Appomattox is not about the Civil War in an idealistic way. It’s about the way the outcome of the war set the stage for the struggle over the next hundred years. In the opera itself, there’s a moment when Grant actually says, “How we end the war today will still be felt a hundred years from now.”

TM: So the story of the ending of the Civil War, which we might think of as enclosed and put to rest, actually bleeds into the following century….

CHRISTOPHER HAMPTON: When we decided not to deal only with the last few days of the war but the repercussions over the next hundred years, the whole thing opened up in a certain way for me.

It became not just an historical treatise or pageant but something that reached its tentacles right down to today. I started thinking about what happened hundred years after the signing. And of course what was happening then was the Civil Rights movement.

I discovered that the murder of the civil rights protestor Jimmie Lee Jackson took place almost exactly a hundred years after the signing of the surrender. So this led to the idea of putting those increasingly modern incidents into the mix.

ROBERT WOODRUFF: I saw the events of the second part of the piece as car crashes into the historical event of Appomattox. They do -– literally, in physical space — come crashing into the room of the historical setting. Ultimately the opera is about the resonance between that moment in history and the succeeding moments of violence and violation of the spirit of that pact.

TM: Along with that powerful image of Lee and Grant facing each other at the moment of surrender, what was the first musical image for Appomattox?

GLASS: I looked into the songs that were sung at the time of the Civil War and did what I could to make it sound like the time. For example, we’re told one of the Psalms [“Clap your hands all you people”] was the hymn that was sung by the freed slaves when Abraham Lincoln came into Richmond. It’s an amazing text filled with imagery of a vengeful Jehovah.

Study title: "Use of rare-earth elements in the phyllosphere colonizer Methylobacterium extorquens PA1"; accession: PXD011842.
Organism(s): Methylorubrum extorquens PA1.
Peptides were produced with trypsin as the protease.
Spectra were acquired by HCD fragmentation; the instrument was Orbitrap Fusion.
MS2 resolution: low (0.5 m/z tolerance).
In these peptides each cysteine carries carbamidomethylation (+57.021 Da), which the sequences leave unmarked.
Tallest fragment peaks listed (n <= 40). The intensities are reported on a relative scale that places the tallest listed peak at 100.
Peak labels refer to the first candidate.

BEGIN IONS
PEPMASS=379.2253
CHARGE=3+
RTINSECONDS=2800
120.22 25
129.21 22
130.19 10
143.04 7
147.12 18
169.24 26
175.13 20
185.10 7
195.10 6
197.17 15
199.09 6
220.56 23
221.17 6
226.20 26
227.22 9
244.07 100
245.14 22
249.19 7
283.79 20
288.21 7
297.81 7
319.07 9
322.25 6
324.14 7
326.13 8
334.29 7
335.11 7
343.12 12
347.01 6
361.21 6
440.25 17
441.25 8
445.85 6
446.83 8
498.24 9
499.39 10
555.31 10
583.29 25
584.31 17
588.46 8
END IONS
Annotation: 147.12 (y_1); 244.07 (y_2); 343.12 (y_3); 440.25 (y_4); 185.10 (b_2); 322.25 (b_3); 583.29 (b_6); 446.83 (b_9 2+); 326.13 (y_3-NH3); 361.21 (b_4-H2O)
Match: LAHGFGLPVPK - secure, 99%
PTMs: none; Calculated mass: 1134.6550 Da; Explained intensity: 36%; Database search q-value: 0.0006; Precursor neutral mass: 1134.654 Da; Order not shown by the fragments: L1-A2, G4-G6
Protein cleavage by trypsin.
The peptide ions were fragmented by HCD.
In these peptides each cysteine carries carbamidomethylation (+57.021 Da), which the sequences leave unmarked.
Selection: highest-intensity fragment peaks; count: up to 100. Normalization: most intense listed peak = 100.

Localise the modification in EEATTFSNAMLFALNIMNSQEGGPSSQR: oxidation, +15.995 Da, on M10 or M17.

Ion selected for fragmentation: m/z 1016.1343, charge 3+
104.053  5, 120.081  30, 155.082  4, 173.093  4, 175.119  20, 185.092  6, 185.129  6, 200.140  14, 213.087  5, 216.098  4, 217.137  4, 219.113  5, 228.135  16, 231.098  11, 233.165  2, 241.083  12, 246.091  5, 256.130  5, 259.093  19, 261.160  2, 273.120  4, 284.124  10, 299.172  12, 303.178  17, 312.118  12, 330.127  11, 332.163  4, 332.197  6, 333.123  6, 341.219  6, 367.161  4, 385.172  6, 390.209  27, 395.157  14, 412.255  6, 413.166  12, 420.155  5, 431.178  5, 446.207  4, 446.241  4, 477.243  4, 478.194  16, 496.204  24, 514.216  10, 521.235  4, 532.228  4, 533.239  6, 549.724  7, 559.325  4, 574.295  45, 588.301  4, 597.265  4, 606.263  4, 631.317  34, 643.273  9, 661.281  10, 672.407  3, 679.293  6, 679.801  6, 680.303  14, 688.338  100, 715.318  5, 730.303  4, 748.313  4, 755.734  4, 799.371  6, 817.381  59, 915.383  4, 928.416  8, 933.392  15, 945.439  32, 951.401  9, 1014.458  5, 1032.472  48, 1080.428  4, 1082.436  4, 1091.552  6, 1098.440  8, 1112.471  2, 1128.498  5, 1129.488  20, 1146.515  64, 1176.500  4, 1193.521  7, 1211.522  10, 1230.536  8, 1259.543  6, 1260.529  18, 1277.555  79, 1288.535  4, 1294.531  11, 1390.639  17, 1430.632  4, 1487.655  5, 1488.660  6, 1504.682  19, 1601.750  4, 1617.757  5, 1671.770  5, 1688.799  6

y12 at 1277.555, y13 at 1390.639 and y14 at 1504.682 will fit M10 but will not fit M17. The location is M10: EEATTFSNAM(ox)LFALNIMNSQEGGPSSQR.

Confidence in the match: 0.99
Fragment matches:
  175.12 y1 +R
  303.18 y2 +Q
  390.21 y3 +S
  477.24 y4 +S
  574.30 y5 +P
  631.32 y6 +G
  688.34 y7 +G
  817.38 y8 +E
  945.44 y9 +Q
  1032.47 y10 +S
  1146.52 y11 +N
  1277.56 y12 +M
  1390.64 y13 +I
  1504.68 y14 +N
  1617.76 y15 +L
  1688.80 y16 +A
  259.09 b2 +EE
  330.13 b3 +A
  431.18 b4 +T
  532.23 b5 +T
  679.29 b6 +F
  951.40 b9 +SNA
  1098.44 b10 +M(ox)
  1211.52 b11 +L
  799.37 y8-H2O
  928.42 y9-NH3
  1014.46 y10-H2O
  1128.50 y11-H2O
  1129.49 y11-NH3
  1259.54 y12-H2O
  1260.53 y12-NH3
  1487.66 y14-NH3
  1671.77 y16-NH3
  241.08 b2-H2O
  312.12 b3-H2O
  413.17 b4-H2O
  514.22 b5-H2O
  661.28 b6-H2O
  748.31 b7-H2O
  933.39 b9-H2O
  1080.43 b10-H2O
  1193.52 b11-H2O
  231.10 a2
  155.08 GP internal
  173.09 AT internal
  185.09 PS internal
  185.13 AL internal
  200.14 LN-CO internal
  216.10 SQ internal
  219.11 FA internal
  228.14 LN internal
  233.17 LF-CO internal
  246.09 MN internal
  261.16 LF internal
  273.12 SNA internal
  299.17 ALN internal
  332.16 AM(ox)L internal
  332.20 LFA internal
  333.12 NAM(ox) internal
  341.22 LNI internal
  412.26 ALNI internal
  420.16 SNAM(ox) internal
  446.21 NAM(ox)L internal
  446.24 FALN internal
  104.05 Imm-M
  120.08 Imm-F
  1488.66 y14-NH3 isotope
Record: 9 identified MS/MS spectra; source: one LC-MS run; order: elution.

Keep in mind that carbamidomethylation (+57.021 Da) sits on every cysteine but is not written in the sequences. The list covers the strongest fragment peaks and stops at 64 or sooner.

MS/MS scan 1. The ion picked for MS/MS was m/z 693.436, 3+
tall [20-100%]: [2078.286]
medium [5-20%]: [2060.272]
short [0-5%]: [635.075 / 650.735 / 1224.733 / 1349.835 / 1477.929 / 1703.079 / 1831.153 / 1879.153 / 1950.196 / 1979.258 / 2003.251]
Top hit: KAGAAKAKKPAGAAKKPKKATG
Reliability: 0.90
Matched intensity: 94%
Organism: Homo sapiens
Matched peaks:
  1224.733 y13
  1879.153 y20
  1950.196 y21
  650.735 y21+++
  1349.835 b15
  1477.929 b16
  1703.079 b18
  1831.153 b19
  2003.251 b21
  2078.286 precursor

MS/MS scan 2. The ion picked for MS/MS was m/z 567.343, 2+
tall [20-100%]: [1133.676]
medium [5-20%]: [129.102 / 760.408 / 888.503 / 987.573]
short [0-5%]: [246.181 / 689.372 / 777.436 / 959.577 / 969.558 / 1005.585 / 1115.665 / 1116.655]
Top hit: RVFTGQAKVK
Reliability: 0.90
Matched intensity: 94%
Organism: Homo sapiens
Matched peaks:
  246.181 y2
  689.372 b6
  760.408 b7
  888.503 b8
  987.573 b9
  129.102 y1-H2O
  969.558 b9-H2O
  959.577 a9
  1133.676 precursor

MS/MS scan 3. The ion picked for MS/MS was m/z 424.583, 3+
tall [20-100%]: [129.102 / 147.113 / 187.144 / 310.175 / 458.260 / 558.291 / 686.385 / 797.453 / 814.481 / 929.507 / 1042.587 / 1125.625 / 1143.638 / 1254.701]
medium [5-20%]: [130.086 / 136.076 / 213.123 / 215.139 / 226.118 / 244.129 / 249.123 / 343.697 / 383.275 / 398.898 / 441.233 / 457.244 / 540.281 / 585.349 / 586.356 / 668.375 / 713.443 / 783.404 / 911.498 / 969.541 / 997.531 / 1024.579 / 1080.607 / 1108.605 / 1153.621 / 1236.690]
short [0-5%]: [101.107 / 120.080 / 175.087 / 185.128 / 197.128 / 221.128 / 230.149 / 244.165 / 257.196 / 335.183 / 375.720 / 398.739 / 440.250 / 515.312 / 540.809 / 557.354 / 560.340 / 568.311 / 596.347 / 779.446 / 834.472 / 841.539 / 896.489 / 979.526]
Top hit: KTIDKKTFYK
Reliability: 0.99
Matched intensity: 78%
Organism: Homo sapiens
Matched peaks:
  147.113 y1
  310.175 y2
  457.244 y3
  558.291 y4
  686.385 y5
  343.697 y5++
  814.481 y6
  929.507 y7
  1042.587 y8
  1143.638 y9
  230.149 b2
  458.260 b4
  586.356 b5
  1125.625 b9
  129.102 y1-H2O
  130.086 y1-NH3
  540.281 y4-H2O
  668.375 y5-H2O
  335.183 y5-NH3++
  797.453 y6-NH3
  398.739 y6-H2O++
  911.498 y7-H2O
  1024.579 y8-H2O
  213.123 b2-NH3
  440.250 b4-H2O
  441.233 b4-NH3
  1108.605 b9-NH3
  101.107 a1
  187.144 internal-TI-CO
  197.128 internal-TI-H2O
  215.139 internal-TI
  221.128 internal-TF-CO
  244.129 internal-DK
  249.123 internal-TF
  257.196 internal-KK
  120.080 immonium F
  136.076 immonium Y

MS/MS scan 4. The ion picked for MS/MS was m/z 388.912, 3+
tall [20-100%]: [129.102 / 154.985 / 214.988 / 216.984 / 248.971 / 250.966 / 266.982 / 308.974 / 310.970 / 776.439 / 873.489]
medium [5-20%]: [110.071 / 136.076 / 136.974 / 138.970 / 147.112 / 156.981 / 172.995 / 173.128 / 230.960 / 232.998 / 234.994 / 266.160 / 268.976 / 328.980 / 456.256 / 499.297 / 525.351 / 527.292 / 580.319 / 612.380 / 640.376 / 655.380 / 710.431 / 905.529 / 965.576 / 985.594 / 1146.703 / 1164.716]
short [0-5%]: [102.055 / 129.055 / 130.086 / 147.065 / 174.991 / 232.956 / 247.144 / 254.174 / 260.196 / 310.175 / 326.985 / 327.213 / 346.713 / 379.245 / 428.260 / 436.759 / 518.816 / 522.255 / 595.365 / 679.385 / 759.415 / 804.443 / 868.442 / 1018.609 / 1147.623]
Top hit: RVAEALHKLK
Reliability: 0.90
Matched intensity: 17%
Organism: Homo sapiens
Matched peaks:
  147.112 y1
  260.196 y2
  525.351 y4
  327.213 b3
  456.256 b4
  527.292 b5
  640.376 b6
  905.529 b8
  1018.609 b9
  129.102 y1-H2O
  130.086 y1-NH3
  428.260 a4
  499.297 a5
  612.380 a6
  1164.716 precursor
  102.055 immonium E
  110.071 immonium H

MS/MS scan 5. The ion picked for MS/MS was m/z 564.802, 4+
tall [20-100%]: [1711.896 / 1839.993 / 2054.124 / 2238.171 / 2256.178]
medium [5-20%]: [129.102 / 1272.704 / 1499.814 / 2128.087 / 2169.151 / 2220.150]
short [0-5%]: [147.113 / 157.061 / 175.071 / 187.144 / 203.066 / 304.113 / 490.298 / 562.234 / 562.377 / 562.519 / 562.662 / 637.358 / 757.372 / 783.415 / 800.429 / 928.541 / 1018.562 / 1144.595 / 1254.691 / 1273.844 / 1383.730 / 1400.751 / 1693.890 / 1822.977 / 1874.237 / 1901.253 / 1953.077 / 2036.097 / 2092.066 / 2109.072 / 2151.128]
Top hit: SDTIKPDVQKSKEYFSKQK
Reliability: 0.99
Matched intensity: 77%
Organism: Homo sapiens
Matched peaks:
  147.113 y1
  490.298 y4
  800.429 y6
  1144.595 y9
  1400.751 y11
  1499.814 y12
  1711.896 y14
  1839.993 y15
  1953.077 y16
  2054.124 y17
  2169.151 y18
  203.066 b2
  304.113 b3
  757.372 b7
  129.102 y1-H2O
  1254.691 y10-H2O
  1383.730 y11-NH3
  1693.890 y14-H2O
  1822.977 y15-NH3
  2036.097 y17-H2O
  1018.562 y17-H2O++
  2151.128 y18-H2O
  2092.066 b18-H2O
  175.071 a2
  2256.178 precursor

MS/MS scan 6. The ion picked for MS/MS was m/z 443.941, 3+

They were singing about a fierce God, and that matches well with the temper and the violence of a war where more than 500,000 men died. My first images were of the soldiers singing. I didn’t want the opera to somehow remain in an abstract world.

When people write operas, they often make references to other operas: to the history of opera or to other composers. I avoided that way of working entirely. Instead I used several kinds of colloquial music, things that you wouldn’t expect in a traditional operatic setting. One piece I set was a found text from the First Arkansas Brigade –- a black regiment fighting for the Union that enters Richmond in the first act –- for which I composed my own music. It’s the subject matter and where that compels us to go that’s important.

HAMPTON: When I was introducing the story of Jamie Lee Jackson, I talked about writing a ballad and thought of a kind of Bob Dylan song –- the language is from that world.

The way Philip thought about that piece is in a slightly different style from the rest. All these elements are gathered together in the opera and make for an interesting texture.

TM: How does this use of vernacular elements relate to the way you approach the vocal writing in Appomattox?

GLASS: English is a notoriously difficult language to understand when it’s being sung. Nowadays most opera houses will project the text. But there are some downsides to the surtitle business too. The best solution is if we understand what people sing.

I’ve made a point of that since I began to write opera in English in the 1980s, with The Fall of the House of Usher and The Juniper Tree and so on. I’ve learned a lot from the many operas I’ve written and also my song cycles, including my recent collaboration with Leonard Cohen, The Book of Longing.

Part of it involves working closely with singers and learning how the tessitura, or the placement in the voice, will determine a lot about the comprehensibility of a phrase.

For example, in English, the final consonants often indicate the meaning of a word. So if you go very high with the voice it becomes difficult to understand the words. What you’re looking for is a style of singing which is melodic but stays well within the range of the spoken voice.